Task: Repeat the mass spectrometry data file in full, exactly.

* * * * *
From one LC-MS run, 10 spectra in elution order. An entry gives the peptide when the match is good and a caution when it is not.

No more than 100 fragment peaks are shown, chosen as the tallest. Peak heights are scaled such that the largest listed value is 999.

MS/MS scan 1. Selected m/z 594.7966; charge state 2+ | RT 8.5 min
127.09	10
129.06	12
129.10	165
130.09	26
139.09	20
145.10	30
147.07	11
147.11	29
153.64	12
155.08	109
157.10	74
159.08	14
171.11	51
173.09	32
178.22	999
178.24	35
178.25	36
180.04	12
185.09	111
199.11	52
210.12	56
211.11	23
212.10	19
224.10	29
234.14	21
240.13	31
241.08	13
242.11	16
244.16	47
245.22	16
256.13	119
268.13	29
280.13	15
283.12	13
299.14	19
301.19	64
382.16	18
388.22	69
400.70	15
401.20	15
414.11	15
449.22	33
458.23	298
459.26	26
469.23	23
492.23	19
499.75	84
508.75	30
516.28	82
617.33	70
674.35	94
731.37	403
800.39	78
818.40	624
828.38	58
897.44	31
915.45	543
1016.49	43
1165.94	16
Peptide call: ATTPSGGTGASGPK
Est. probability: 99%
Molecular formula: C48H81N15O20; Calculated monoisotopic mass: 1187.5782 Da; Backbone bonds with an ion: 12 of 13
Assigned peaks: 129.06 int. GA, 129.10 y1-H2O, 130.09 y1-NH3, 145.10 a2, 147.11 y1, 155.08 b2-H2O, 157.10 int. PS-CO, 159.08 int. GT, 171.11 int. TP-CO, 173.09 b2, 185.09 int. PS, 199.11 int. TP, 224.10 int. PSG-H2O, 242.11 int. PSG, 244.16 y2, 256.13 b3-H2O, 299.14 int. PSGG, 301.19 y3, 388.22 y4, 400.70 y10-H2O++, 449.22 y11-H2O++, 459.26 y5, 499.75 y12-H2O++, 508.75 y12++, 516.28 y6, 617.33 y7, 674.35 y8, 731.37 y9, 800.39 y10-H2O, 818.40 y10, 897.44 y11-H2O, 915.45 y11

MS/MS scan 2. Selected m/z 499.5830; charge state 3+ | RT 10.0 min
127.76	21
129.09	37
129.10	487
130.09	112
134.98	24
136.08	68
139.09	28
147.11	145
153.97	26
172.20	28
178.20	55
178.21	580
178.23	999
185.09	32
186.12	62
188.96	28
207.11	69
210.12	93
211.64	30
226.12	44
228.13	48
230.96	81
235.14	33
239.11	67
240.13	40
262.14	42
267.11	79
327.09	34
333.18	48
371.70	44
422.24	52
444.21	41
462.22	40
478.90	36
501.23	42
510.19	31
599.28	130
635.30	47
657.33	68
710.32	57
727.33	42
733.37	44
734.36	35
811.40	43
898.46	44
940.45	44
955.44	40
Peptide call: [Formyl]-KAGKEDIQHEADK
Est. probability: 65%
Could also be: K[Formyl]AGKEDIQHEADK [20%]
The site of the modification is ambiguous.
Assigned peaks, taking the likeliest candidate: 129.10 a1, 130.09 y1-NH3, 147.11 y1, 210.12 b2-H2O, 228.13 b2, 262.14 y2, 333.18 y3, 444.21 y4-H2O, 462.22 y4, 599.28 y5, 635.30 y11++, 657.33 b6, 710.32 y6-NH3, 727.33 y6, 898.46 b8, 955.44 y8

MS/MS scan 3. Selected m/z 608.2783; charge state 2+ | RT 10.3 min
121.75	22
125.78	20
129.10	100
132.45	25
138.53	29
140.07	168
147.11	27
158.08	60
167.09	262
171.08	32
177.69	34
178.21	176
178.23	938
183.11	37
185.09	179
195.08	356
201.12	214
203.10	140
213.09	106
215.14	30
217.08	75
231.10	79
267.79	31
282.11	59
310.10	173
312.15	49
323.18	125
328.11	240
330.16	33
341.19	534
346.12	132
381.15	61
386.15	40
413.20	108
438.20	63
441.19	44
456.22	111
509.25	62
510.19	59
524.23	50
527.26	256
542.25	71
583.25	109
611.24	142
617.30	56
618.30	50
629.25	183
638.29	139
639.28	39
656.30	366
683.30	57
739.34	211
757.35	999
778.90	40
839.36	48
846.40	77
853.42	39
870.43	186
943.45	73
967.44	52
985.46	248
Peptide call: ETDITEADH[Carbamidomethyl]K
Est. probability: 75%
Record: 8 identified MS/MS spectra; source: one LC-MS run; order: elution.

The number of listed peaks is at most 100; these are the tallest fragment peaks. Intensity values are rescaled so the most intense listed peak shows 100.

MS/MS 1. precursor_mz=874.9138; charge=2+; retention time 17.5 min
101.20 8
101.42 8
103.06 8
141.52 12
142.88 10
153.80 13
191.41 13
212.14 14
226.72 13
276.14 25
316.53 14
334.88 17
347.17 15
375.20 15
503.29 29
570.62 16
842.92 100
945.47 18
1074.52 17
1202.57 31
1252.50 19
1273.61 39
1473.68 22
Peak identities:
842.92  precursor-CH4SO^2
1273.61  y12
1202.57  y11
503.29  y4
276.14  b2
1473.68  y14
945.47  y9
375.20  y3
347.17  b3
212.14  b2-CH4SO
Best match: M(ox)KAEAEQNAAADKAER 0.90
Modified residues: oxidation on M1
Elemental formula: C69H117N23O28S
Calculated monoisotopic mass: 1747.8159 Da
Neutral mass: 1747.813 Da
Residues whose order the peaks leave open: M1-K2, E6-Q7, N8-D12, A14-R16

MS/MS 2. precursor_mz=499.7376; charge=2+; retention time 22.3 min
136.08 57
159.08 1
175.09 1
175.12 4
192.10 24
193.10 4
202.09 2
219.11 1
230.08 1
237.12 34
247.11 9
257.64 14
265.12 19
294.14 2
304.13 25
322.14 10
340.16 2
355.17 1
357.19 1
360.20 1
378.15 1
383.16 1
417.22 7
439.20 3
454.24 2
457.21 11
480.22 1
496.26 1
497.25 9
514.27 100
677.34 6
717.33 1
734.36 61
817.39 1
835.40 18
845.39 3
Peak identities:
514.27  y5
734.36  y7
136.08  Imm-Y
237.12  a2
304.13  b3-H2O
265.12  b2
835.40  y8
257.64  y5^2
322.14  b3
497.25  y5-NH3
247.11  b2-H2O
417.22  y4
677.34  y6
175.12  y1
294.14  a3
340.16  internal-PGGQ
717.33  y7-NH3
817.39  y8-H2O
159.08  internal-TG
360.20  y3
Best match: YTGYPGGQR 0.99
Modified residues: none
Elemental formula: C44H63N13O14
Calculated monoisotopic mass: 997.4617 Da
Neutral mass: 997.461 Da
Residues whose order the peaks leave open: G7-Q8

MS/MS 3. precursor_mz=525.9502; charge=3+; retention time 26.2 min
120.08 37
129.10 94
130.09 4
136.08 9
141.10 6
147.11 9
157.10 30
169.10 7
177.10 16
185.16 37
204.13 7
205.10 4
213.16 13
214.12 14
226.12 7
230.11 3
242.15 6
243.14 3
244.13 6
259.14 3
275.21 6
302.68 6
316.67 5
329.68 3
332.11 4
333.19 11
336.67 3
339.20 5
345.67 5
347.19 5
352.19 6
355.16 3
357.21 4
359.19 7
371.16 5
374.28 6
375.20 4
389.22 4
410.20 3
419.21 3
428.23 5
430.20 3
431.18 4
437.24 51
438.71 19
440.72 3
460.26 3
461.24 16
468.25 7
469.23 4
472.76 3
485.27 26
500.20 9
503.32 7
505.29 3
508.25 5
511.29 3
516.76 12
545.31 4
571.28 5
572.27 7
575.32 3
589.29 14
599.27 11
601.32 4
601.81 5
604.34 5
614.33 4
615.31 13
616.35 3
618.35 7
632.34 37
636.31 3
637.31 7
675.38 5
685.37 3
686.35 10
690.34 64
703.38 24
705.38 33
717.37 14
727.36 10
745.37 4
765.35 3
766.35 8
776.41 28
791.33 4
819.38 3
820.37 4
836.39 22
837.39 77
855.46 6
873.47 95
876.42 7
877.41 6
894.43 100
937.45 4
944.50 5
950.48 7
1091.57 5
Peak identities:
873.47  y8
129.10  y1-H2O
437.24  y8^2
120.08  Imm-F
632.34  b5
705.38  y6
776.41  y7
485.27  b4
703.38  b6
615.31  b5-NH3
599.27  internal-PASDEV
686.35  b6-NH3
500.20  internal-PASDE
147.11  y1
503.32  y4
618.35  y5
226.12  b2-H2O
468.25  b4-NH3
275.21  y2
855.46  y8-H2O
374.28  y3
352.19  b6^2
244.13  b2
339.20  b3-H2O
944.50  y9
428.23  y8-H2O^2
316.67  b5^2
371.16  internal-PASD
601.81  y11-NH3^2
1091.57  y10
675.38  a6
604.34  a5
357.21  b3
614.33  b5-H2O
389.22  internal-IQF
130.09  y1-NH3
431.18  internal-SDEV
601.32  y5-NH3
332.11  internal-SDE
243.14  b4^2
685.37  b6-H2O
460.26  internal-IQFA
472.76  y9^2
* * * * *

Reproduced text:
From one LC-MS run, 10 spectra in elution order. An entry gives the peptide when the match is good and a caution when it is not.

No more than 100 fragment peaks are shown, chosen as the tallest. Peak heights are scaled such that the largest listed value is 999.

MS/MS scan 1. Selected m/z 594.7966; charge state 2+ | RT 8.5 min
127.09	10
129.06	12
129.10	165
130.09	26
139.09	20
145.10	30
147.07	11
147.11	29
153.64	12
155.08	109
157.10	74
159.08	14
171.11	51
173.09	32
178.22	999
178.24	35
178.25	36
180.04	12
185.09	111
199.11	52
210.12	56
211.11	23
212.10	19
224.10	29
234.14	21
240.13	31
241.08	13
242.11	16
244.16	47
245.22	16
256.13	119
268.13	29
280.13	15
283.12	13
299.14	19
301.19	64
382.16	18
388.22	69
400.70	15
401.20	15
414.11	15
449.22	33
458.23	298
459.26	26
469.23	23
492.23	19
499.75	84
508.75	30
516.28	82
617.33	70
674.35	94
731.37	403
800.39	78
818.40	624
828.38	58
897.44	31
915.45	543
1016.49	43
1165.94	16
Peptide call: ATTPSGGTGASGPK
Est. probability: 99%
Molecular formula: C48H81N15O20; Calculated monoisotopic mass: 1187.5782 Da; Backbone bonds with an ion: 12 of 13
Assigned peaks: 129.06 int. GA, 129.10 y1-H2O, 130.09 y1-NH3, 145.10 a2, 147.11 y1, 155.08 b2-H2O, 157.10 int. PS-CO, 159.08 int. GT, 171.11 int. TP-CO, 173.09 b2, 185.09 int. PS, 199.11 int. TP, 224.10 int. PSG-H2O, 242.11 int. PSG, 244.16 y2, 256.13 b3-H2O, 299.14 int. PSGG, 301.19 y3, 388.22 y4, 400.70 y10-H2O++, 449.22 y11-H2O++, 459.26 y5, 499.75 y12-H2O++, 508.75 y12++, 516.28 y6, 617.33 y7, 674.35 y8, 731.37 y9, 800.39 y10-H2O, 818.40 y10, 897.44 y11-H2O, 915.45 y11

MS/MS scan 2. Selected m/z 499.5830; charge state 3+ | RT 10.0 min
127.76	21
129.09	37
129.10	487
130.09	112
134.98	24
136.08	68
139.09	28
147.11	145
153.97	26
172.20	28
178.20	55
178.21	580
178.23	999
185.09	32
186.12	62
188.96	28
207.11	69
210.12	93
211.64	30
226.12	44
228.13	48
230.96	81
235.14	33
239.11	67
240.13	40
262.14	42
267.11	79
327.09	34
333.18	48
371.70	44
422.24	52
444.21	41
462.22	40
478.90	36
501.23	42
510.19	31
599.28	130
635.30	47
657.33	68
710.32	57
727.33	42
733.37	44
734.36	35
811.40	43
898.46	44
940.45	44
955.44	40
Peptide call: [Formyl]-KAGKEDIQHEADK
Est. probability: 65%
Could also be: K[Formyl]AGKEDIQHEADK [20%]
The site of the modification is ambiguous.
Assigned peaks, taking the likeliest candidate: 129.10 a1, 130.09 y1-NH3, 147.11 y1, 210.12 b2-H2O, 228.13 b2, 262.14 y2, 333.18 y3, 444.21 y4-H2O, 462.22 y4, 599.28 y5, 635.30 y11++, 657.33 b6, 710.32 y6-NH3, 727.33 y6, 898.46 b8, 955.44 y8

MS/MS scan 3. Selected m/z 608.2783; charge state 2+ | RT 10.3 min
121.75	22
125.78	20
129.10	100
132.45	25
138.53	29
140.07	168
147.11	27
158.08	60
167.09	262
171.08	32
177.69	34
178.21	176
178.23	938
183.11	37
185.09	179
195.08	356
201.12	214
203.10	140
213.09	106
215.14	30
217.08	75
231.10	79
267.79	31
282.11	59
310.10	173
312.15	49
323.18	125
328.11	240
330.16	33
341.19	534
346.12	132
381.15	61
386.15	40
413.20	108
438.20	63
441.19	44
456.22	111
509.25	62
510.19	59
524.23	50
527.26	256
542.25	71
583.25	109
611.24	142
617.30	56
618.30	50
629.25	183
638.29	139
639.28	39
656.30	366
683.30	57
739.34	211
757.35	999
778.90	40
839.36	48
846.40	77
853.42	39
870.43	186
943.45	73
967.44	52
985.46	248
Peptide call: ETDITEADH[Carbamidomethyl]K
Est. probability: 75%
Record: 8 identified MS/MS spectra; source: one LC-MS run; order: elution.

The number of listed peaks is at most 100; these are the tallest fragment peaks. Intensity values are rescaled so the most intense listed peak shows 100.

MS/MS 1. precursor_mz=874.9138; charge=2+; retention time 17.5 min
101.20 8
101.42 8
103.06 8
141.52 12
142.88 10
153.80 13
191.41 13
212.14 14
226.72 13
276.14 25
316.53 14
334.88 17
347.17 15
375.20 15
503.29 29
570.62 16
842.92 100
945.47 18
1074.52 17
1202.57 31
1252.50 19
1273.61 39
1473.68 22
Peak identities:
842.92  precursor-CH4SO^2
1273.61  y12
1202.57  y11
503.29  y4
276.14  b2
1473.68  y14
945.47  y9
375.20  y3
347.17  b3
212.14  b2-CH4SO
Best match: M(ox)KAEAEQNAAADKAER 0.90
Modified residues: oxidation on M1
Elemental formula: C69H117N23O28S
Calculated monoisotopic mass: 1747.8159 Da
Neutral mass: 1747.813 Da
Residues whose order the peaks leave open: M1-K2, E6-Q7, N8-D12, A14-R16

MS/MS 2. precursor_mz=499.7376; charge=2+; retention time 22.3 min
136.08 57
159.08 1
175.09 1
175.12 4
192.10 24
193.10 4
202.09 2
219.11 1
230.08 1
237.12 34
247.11 9
257.64 14
265.12 19
294.14 2
304.13 25
322.14 10
340.16 2
355.17 1
357.19 1
360.20 1
378.15 1
383.16 1
417.22 7
439.20 3
454.24 2
457.21 11
480.22 1
496.26 1
497.25 9
514.27 100
677.34 6
717.33 1
734.36 61
817.39 1
835.40 18
845.39 3
Peak identities:
514.27  y5
734.36  y7
136.08  Imm-Y
237.12  a2
304.13  b3-H2O
265.12  b2
835.40  y8
257.64  y5^2
322.14  b3
497.25  y5-NH3
247.11  b2-H2O
417.22  y4
677.34  y6
175.12  y1
294.14  a3
340.16  internal-PGGQ
717.33  y7-NH3
817.39  y8-H2O
159.08  internal-TG
360.20  y3
Best match: YTGYPGGQR 0.99
Modified residues: none
Elemental formula: C44H63N13O14
Calculated monoisotopic mass: 997.4617 Da
Neutral mass: 997.461 Da
Residues whose order the peaks leave open: G7-Q8

MS/MS 3. precursor_mz=525.9502; charge=3+; retention time 26.2 min
120.08 37
129.10 94
130.09 4
136.08 9
141.10 6
147.11 9
157.10 30
169.10 7
177.10 16
185.16 37
204.13 7
205.10 4
213.16 13
214.12 14
226.12 7
230.11 3
242.15 6
243.14 3
244.13 6
259.14 3
275.21 6
302.68 6
316.67 5
329.68 3
332.11 4
333.19 11
336.67 3
339.20 5
345.67 5
347.19 5
352.19 6
355.16 3
357.21 4
359.19 7
371.16 5
374.28 6
375.20 4
389.22 4
410.20 3
419.21 3
428.23 5
430.20 3
431.18 4
437.24 51
438.71 19
440.72 3
460.26 3
461.24 16
468.25 7
469.23 4
472.76 3
485.27 26
500.20 9
503.32 7
505.29 3
508.25 5
511.29 3
516.76 12
545.31 4
571.28 5
572.27 7
575.32 3
589.29 14
599.27 11
601.32 4
601.81 5
604.34 5
614.33 4
615.31 13
616.35 3
618.35 7
632.34 37
636.31 3
637.31 7
675.38 5
685.37 3
686.35 10
690.34 64
703.38 24
705.38 33
717.37 14
727.36 10
745.37 4
765.35 3
766.35 8
776.41 28
791.33 4
819.38 3
820.37 4
836.39 22
837.39 77
855.46 6
873.47 95
876.42 7
877.41 6
894.43 100
937.45 4
944.50 5
950.48 7
1091.57 5
Peak identities:
873.47  y8
129.10  y1-H2O
437.24  y8^2
120.08  Imm-F
632.34  b5
705.38  y6
776.41  y7
485.27  b4
703.38  b6
615.31  b5-NH3
599.27  internal-PASDEV
686.35  b6-NH3
500.20  internal-PASDE
147.11  y1
503.32  y4
618.35  y5
226.12  b2-H2O
468.25  b4-NH3
275.21  y2
855.46  y8-H2O
374.28  y3
352.19  b6^2
244.13  b2
339.20  b3-H2O
944.50  y9
428.23  y8-H2O^2
316.67  b5^2
371.16  internal-PASD
601.81  y11-NH3^2
1091.57  y10
675.38  a6
604.34  a5
357.21  b3
614.33  b5-H2O
389.22  internal-IQF
130.09  y1-NH3
431.18  internal-SDEV
601.32  y5-NH3
332.11  internal-SDE
243.14  b4^2
685.37  b6-H2O
460.26  internal-IQFA
472.76  y9^2